• I was thinking of Damian when I came up with the list, though I'm not 100% sure he gets every point. The Perl interpreter point is a bit of a dodgy one, now I come to think of it; perhaps I should rephrase with s/interpreter/core/ or something, since I'd include core modules or major documentation or test contributions. But it's all a bit silly anyway, I reckon.
      Kirrily "Skud" Robert
    • I reckon I probably got all of those except for for contributing to the interpreter, because I'm a Perl programmer, not a C programmer.

      (A bit dubious on the reference from Larry, but I'm sure I could conive my way into one).

      Unless you could adding YAML::Tiny to the core... gimme a few weeks for that on.
    • Looks like we're both 9s.

  • seems to be better spent walking in and giving asking direct perl questions. It seems like 95% of people whose resumes look good enuff to get to the interview are people who the interview ends for after about 10 minutes. Stops everyone wasting time wondering how to interpret the question and/or ansa. :)
  • This one isn't actually based on skills, but on community ranking :)

    11 - Is Larry Wall
    10 - Has led a major Perl project (pugs, Perl 5 pumpking, parrot, ...) or subprojects (major patches)
    9 - Has written well selling books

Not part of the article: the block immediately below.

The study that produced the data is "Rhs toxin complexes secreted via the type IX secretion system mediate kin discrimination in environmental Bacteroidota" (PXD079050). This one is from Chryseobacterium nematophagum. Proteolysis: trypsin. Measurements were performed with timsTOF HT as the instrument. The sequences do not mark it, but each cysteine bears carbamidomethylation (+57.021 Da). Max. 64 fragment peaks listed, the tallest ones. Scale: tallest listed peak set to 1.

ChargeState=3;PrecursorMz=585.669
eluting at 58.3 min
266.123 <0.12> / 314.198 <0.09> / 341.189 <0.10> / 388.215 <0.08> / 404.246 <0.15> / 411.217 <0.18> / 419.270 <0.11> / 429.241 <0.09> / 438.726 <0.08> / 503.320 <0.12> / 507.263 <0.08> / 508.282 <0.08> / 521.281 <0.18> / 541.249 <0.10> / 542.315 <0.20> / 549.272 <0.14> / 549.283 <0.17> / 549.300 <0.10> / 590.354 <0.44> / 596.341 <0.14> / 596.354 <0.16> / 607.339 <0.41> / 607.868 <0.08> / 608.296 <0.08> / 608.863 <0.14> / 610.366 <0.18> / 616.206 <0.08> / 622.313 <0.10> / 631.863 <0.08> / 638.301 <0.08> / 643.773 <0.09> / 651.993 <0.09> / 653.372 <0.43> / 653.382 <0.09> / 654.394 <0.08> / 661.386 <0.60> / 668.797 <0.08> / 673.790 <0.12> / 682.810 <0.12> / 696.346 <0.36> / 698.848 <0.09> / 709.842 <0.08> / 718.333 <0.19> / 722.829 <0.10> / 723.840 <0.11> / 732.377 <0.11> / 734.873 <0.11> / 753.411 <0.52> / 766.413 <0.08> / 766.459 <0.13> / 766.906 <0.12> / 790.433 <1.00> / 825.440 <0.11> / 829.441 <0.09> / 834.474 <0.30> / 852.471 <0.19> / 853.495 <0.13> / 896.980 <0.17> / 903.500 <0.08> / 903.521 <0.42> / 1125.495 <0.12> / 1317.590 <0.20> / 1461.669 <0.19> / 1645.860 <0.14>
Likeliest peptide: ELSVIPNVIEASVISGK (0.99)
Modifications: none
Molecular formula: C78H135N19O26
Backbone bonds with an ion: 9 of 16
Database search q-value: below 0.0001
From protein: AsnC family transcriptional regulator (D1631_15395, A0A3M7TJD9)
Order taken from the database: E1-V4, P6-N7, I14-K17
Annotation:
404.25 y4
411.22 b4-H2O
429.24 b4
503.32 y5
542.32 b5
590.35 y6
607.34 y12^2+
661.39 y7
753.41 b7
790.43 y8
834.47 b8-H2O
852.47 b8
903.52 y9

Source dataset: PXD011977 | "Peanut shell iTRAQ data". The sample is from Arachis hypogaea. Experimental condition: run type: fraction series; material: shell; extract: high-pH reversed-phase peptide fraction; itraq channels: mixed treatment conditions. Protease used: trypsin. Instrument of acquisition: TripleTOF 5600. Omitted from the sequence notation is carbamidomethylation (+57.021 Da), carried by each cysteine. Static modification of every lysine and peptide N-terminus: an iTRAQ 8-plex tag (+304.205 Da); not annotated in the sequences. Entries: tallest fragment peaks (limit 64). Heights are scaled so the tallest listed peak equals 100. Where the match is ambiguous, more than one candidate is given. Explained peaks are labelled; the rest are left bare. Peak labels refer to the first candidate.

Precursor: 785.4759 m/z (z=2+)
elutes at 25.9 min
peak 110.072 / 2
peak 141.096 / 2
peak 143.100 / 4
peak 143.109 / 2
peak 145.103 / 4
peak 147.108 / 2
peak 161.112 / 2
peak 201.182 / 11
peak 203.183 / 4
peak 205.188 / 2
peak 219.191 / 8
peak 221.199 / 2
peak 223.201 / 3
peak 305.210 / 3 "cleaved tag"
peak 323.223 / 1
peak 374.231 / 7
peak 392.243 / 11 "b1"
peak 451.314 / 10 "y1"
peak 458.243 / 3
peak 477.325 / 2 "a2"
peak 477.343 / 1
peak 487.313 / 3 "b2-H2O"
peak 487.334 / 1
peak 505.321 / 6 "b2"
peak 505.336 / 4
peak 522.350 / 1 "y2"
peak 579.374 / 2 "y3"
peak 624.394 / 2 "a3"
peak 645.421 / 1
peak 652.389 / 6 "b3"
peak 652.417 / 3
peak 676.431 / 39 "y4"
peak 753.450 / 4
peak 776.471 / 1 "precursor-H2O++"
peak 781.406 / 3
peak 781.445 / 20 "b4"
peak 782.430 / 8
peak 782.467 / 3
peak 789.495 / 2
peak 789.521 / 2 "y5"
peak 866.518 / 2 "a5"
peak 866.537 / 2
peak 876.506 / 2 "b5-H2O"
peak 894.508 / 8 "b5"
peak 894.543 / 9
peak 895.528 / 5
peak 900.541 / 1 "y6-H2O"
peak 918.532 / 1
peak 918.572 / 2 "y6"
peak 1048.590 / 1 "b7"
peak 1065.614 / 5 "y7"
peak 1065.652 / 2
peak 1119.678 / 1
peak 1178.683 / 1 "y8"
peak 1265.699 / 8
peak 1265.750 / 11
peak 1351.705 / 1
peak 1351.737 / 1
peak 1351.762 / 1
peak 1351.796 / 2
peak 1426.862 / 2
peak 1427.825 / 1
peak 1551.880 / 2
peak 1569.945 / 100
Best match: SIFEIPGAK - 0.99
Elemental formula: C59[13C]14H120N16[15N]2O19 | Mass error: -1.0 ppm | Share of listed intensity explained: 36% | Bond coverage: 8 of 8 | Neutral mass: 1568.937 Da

8 - Has contributed fixes to Perl itself or a few CPAN modules
    7 - Has contributed bug reports to Perl itself or a few major CPAN modules
    6 - Is known in the community for providing useful services, or answering newbie questions (IRC, Perl Monks, usenet, ...)
    5 - Is very good at Perl, but does
  • There are plenty of people who would score highly on your scale but whom I wouldn't hire as a Perl programmer. The quality of code and their ability to work with others has almost nothing to do with anything in that list.

    Some people might even think that the list is artificially weighted to exclude the normal guy who's a good programmer, but isn't part of the cabal. The best workaday programmers I've run into aren't names that you'd recognize, and they don't idolize the Perl community. They just do good wor
  • What you're missing is that there are lots of people who will rate themselves as unqualified 10s. Virtually without exception, you do not want to hire them.
  • If you're on the hiring side and you want to know more about people, you might try breaking it up into multiple questions. I would ask these:

    • How would you rate your coding skill in general?
    • How would you rate your depth of knowledge about Perl?
    • How would you rate your involvement with the Perl community?

    Still a bit dodgy maybe, especially the first one. You really have to know what you're looking for. If you want a person who hash out requirements and talk to non-techies, you'll probably ask differen

  • This sounds like the Dunning-Kruger effect in action []!

    Put very simply, a knowledgable person is aware of just how much they don't know, and will under-estimate their ability compared to others. An ignorant person, on the other hand, will tend to over-estimate their skills.

    The end result? Everyone rates themselves at 8/10.

    • Yup, exactly. I waved the D-K study at $boss during our discussion of this at work.
      Kirrily "Skud" Robert